08.03.2003 -

Women Very Underrepresented in Southern Africa's Media

The southern African media give very little space to the views of women, and, when it comes to subjects such as politics, economy, sport or agriculture, their voice is virtually unheard. Women journalists are, however, given more exposure than men in reporting on subjects that have to do with the body, home and beauty.

It is in television that they find the best professional opportunities - essentially as presenters - but they are only employed for a limited time, because in that part of the world it is uncommon to see women working beyond the age of 50 in any media.

These are some of the findings of Southern African Gender and Media Baseline Study. Here is the News: Where are the women? Where are the men?, a study by the Media Institute of Southern Africa (MISA) and the non-governmental organization Gender Links (GL), to which UNESCO gave financial support. It will be made public at the Johannesburg Visitors' Resource Centre on March 7, the eve of the International Women's Day. The study analysed 25,100 news items broadcast and printed during September 2002 by 116 media in 12 southern African countries: Angola, Botswana, Lesotho, Malawi, Mauritius, Namibia, Mozambique, South Africa, Swaziland, Tanzania, Zambia and Zimbabwe.

Although women in that region represent more than half the population, they constitute only 17 percent of news sources: this means that women's experiences, opinions and thoughts are hugely under-represented. This figure is slightly less than the 18 % obtained in 2000 by the Global Media Monitoring Project (GMMP) in its study "Who Makes the News", in which the group monitored 16,000 news items published in 70 countries during one day (see table).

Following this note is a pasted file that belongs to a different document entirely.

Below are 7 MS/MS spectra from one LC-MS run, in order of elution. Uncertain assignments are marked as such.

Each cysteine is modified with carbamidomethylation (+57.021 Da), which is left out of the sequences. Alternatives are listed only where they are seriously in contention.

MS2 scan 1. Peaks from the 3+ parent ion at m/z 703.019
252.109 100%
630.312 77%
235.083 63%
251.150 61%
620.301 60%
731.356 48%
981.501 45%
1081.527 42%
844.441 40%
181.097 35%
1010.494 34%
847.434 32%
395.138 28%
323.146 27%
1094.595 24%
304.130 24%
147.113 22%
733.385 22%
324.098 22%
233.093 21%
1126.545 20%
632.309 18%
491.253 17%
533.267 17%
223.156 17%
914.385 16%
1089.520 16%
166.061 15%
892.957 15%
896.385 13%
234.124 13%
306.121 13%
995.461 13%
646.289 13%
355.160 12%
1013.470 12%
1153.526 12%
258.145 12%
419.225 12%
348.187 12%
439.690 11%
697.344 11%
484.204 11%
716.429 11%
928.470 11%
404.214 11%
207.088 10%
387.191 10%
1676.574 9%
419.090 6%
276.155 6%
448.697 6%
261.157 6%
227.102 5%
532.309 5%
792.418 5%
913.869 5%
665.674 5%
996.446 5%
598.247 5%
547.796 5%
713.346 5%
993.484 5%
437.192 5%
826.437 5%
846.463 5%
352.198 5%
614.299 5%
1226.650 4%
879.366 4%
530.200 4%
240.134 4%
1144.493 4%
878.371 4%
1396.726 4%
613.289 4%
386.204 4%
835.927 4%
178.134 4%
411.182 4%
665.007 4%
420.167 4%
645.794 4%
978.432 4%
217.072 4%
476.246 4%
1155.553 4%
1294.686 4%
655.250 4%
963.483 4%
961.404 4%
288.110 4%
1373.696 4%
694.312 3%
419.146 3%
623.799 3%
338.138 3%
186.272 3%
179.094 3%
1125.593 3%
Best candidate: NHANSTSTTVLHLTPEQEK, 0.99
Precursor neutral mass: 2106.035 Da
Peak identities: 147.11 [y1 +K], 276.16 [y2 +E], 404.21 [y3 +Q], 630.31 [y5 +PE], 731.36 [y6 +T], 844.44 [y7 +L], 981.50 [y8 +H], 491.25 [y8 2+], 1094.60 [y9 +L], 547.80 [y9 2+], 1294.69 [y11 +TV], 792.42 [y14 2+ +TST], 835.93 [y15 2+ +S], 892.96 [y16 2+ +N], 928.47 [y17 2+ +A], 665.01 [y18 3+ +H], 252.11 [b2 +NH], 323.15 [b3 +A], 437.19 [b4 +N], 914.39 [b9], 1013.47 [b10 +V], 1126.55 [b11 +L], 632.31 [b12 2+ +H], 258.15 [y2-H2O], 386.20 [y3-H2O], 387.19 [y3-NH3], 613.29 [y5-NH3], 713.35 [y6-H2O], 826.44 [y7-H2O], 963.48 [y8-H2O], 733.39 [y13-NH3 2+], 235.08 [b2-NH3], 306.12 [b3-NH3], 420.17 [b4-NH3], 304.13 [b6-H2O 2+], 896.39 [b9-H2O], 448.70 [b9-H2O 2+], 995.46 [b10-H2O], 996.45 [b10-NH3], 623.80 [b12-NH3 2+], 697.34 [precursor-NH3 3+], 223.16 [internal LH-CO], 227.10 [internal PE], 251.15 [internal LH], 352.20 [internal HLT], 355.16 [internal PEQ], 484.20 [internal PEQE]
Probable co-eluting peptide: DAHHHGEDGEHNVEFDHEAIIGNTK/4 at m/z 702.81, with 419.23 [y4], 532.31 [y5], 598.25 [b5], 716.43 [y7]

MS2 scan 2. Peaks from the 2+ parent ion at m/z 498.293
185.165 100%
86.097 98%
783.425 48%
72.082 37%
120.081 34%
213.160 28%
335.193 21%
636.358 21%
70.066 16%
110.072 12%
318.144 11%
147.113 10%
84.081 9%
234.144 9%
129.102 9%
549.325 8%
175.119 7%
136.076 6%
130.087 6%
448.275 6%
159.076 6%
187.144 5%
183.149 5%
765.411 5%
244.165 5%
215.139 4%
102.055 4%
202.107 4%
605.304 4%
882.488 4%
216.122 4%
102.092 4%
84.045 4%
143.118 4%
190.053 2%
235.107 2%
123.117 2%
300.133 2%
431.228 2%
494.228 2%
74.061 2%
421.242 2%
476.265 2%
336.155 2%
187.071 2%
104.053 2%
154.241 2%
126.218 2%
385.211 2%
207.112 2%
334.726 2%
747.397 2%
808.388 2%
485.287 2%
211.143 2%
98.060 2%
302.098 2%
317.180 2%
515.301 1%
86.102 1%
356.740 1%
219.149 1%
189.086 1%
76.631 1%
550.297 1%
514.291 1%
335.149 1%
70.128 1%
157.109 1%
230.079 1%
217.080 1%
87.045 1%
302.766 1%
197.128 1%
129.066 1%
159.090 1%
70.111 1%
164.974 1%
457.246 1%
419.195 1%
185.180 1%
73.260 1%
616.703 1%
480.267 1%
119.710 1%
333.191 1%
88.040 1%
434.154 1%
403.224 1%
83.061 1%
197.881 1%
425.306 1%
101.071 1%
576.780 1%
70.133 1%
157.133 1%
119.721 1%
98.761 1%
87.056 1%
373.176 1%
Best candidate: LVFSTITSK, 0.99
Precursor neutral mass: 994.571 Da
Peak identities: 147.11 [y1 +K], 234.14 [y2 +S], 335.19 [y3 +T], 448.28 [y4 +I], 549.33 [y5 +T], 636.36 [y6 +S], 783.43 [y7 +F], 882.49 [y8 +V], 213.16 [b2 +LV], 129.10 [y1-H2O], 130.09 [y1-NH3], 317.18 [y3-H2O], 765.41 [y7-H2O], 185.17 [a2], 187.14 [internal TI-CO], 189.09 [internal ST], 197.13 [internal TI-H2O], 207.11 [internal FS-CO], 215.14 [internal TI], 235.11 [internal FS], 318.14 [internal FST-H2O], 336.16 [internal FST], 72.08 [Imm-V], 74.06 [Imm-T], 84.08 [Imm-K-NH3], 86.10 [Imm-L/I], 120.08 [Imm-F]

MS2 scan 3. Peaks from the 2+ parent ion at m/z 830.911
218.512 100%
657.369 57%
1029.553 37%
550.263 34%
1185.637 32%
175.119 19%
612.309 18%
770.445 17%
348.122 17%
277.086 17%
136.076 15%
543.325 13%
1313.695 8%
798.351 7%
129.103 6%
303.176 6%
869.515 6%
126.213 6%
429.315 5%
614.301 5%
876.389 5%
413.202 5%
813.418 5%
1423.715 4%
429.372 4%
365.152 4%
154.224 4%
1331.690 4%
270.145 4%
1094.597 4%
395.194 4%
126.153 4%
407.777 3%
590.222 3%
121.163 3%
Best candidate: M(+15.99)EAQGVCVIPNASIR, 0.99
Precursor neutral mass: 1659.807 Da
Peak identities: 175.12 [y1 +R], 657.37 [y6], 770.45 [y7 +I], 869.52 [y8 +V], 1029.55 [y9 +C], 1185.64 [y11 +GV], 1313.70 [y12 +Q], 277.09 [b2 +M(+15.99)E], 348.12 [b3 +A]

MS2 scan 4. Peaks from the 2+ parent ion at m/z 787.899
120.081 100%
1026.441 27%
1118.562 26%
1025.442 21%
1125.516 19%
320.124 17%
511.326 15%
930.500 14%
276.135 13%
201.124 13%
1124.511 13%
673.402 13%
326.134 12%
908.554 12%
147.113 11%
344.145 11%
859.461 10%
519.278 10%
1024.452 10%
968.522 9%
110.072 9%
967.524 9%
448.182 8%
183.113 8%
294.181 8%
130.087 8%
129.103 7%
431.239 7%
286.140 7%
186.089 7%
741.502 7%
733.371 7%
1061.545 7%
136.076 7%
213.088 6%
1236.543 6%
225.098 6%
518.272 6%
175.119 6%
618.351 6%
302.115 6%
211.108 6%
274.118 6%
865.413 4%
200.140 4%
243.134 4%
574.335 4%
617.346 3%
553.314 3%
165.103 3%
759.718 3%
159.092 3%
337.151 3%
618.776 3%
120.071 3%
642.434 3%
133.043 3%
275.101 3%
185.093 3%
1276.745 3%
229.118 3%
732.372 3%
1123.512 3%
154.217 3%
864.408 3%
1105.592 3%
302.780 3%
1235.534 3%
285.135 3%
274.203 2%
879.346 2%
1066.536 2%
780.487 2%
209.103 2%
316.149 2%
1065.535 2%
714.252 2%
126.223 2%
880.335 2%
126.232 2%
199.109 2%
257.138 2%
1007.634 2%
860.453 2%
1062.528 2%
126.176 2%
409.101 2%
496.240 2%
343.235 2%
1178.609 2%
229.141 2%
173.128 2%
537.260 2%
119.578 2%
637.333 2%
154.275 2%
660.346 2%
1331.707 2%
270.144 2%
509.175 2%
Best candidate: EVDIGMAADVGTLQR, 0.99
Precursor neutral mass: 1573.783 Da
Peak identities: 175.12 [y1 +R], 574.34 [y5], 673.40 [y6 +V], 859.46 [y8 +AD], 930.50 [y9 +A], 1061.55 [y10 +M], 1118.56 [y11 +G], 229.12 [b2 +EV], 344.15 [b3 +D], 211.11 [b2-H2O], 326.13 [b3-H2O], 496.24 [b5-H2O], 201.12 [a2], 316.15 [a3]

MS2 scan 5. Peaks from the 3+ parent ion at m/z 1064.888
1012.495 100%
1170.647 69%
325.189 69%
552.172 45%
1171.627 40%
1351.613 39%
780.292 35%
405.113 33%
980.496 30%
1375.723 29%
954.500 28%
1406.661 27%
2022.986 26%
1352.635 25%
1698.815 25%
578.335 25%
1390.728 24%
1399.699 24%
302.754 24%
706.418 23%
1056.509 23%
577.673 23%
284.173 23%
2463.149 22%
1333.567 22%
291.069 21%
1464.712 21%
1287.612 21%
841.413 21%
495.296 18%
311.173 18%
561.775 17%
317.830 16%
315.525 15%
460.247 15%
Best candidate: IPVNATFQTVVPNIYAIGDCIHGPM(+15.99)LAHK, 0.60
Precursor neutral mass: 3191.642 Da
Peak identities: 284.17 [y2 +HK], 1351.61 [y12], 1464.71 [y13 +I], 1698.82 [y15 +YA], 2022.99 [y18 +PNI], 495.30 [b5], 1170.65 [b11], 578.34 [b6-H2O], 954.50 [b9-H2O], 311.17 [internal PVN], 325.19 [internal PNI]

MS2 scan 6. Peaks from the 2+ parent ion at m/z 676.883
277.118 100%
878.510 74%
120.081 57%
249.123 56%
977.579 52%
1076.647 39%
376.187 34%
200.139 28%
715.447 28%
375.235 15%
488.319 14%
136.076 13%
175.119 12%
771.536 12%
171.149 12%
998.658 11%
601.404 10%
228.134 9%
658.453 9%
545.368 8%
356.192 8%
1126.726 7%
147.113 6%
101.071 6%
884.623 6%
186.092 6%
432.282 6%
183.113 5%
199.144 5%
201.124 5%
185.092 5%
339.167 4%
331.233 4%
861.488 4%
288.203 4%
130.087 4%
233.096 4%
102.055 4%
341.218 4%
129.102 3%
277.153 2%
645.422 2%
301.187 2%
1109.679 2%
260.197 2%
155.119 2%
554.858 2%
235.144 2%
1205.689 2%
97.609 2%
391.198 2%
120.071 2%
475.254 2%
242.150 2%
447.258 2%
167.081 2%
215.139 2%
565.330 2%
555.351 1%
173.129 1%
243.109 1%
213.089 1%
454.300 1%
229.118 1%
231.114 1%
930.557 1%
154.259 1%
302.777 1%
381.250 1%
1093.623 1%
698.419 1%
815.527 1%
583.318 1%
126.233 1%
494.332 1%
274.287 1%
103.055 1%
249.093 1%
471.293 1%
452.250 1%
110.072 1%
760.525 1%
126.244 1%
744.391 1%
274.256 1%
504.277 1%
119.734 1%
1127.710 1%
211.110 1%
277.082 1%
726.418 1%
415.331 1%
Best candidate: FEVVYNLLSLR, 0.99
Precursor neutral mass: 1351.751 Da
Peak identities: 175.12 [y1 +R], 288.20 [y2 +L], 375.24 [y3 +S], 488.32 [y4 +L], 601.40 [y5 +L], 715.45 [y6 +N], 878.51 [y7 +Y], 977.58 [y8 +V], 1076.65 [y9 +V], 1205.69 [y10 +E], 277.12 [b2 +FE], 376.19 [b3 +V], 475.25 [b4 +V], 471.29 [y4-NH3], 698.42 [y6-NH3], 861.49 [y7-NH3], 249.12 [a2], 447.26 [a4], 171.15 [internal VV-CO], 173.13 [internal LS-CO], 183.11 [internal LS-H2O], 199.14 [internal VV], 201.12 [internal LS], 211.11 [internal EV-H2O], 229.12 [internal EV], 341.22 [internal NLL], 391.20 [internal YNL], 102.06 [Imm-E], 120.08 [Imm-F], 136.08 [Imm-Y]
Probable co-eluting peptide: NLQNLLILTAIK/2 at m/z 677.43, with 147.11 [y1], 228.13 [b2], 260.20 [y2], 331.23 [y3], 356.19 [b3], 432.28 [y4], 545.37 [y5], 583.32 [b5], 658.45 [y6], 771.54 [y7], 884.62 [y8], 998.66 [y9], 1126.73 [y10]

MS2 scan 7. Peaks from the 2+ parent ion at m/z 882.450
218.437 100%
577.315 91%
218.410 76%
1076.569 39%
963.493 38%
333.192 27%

Representation of women working in the print media is also poor: only 22 % of the journalists who write news are women. The only media profession where women have almost equal representation with men, and where the term parity could be used, is that of TV presenter. But even in this domain, men are in the majority in each of the countries surveyed except Angola, Swaziland and Zambia. While broadcast media employ the largest number of women, it favours young ones aged between 20 and 34. In Zambia, for instance, 63 % of television reporters are women. But, according to the study's authors, the main reason for their success has more to do with their looks than their abilities.

The presence of women in government and parliament is not enough to bring them media coverage. Even though women account in average for 18 % of the members of parliament in the region, they are the source ofonly about 6 % of political news. The proportion is even lower in South Africa, where 31 % of members of parliament and a similar ratio of the cabinet are women, but they constitute only 8 % of the politicians quoted in the media.

On only a few subjects do women's voices predominate: beauty contests, sex workers, and all to do with the home. On others, such as in agriculture, an area where women do most of the work, it is men, paradoxically, who are interviewed the most. For example, in Mauritius - southern Africa's "little tiger" which has full employment and where women's entry into the labour force has played a crucial role in economic growth - men are the source of 92 % of the economic news.

Of the 25,100 news items analysed in the study, nearly a quarter dealt with politics or economics and 20 % with sport. Only 2 % treated gender specific subjects - and half of those were on gender violence.

In most of the southern African countries, women are primarily identified as wives, sisters or mothers, unlike men who are rarely described as husbands, brothers or fathers. When their jobs put them in the public eye, men are able to "shed" their private lives; women, in contrast, are split between their private and public lives, and are expected to always carry their private identities with them.

Experience shows that gender parity does not happen all by itself and the stated purpose of the study by MISA and GL is to start an advocacy campaign to ensure that the voices of women and men are equally heard on all subjects in the news.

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(*) "Southern African Gender and Media Baseline Study. Here is the News: Where are the women? Where are the men?" published by the Media Institute of Southern Africa (MISA) and Gender Links (GL). Johannesburg, March 2003, 78 pages.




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